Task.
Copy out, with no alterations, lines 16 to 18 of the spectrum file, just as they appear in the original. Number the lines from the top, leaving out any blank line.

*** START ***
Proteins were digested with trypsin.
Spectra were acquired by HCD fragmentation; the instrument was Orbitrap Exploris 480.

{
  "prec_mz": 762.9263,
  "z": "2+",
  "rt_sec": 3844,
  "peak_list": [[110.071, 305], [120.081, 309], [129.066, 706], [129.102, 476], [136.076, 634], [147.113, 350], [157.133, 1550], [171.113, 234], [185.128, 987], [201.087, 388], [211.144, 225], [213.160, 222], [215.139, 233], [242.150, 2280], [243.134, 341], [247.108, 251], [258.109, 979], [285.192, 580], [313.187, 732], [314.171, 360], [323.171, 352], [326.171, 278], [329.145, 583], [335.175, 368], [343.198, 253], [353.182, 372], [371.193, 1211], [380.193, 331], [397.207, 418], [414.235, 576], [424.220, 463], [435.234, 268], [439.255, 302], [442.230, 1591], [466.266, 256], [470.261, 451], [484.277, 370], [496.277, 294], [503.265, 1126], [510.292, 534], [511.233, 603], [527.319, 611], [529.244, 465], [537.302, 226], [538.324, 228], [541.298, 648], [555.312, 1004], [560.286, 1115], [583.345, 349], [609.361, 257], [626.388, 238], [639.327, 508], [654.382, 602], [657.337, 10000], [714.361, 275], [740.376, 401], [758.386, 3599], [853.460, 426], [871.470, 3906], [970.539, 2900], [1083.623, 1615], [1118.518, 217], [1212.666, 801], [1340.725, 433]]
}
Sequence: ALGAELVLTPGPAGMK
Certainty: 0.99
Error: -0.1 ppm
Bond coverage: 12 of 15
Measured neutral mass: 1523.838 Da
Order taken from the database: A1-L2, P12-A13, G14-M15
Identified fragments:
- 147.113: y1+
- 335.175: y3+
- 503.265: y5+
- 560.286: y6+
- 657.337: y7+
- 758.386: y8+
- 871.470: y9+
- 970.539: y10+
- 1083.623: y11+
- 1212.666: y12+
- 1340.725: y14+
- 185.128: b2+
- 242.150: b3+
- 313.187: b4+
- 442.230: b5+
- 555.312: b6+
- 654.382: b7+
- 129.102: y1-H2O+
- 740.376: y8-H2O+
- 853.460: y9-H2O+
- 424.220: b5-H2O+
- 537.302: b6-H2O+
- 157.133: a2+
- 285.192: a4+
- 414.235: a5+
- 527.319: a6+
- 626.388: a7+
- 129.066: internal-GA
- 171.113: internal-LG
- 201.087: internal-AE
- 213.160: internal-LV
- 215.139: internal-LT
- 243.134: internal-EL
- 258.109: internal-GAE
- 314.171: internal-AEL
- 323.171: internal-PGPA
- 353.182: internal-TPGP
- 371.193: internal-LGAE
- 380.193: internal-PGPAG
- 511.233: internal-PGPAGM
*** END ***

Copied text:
- 147.113: y1+
- 335.175: y3+
- 503.265: y5+